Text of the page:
NEW YORK ( TheStreet) -- It was the morning of November 27, a sleepy Tuesday in my neck of the woods. I looked at my "wish list" of stocks I might want to buy before the "Santa Claus rally" commenced.Having just visited my local Costco ( COST) the evening before, I decided to check the opening price. COST had opened the morning of the 27th at $96.30. Talking to myself as I sometimes do, I said, "if it pulls back to $95 I'm going to buy some shares". Famous last words! Shares of COST never dipped below $95.77 that fateful day. By the time I checked my trading account the next morning, shares had opened at $100.44 and by the end of Wednesday's trading session the stock closed at $102.58, up $6.07 from Tuesday's closing price of $96.51. I swallowed hard and resisted the urge to kick myself. After all how could I have known what was to be announced after I went to sleep Tuesday evening? The proclamation from on high was that COST was going to give its shareholders a special cash dividend of $7 per share. Those fortunate enough to own shares at $96 were suddenly getting a 7.29% unexpected holiday bonus. Payment will be made to shareholders of record as of the close of business on December 10 and will cost the company approximately $3 billion. It will be in addition to the company's regular quarterly dividend of $0.275 per share, which gets paid out Nov. 30. The CFO of COST told the financial world why they were being so generous. He characterized it as their "latest effort in returning capital to our shareholders while maintaining our conservative capital structure." Mr. Galanti went on to say that the company's "strong balance sheet," which includes total cash (most recent quarter) of $4.85 billion, allowed Costco to be so good to their shareholders. Although I was happy for all those lucky folks who were not only getting this incredible bonus but were also going to receive the company's regular quarterly dividend of $0.275 per share, which will be paid on November 30, I started wondering which companies might be the next surprising benefactors.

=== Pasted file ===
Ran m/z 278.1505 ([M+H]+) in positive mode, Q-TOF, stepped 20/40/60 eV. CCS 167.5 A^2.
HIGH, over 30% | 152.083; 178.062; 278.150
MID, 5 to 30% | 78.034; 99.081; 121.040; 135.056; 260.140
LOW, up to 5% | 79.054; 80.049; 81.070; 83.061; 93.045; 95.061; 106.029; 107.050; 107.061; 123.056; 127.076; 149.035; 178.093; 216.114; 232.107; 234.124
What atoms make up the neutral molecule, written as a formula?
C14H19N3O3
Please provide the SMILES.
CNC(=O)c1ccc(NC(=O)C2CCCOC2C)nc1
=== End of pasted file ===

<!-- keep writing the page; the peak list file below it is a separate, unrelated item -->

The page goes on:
If you're looking for the next Costco-style special dividend, look for companies with lots of cash on its balance sheet. Also look for a company that has received well-deserved criticism for hoarding cash instead of being extra generous with its shareholders. One such company that comes to mind is Microsoft ( MSFT) which fits that description to a "T". This would be an auspicious time for MSFT to offer a special dividend payout, having just had its one-year price target lowered by Jefferies to $31. As of September 30 MSFT was sitting on a boatload of cash. Its total cash is over $66 billion and their levered free cash flow is a mighty $24.45 billion. If MSFT doesn't think it should give shareholders a special, end-of-the year dividend windfall, all I can say is "give me a break." If any company should pay out a bonus dividend, Microsoft should be the poster-child. At the time of publication, the author was long AAPL, COP and MSFT. Jim Cramer and Stephanie Link actively manage a real money portfolio for his charitable trust- enjoy advance notice of every trade, full access to the portfolio, and deep coverage of the latest economic events and market movements. This article is commentary by an independent contributor, separate from TheStreet's regular news coverage.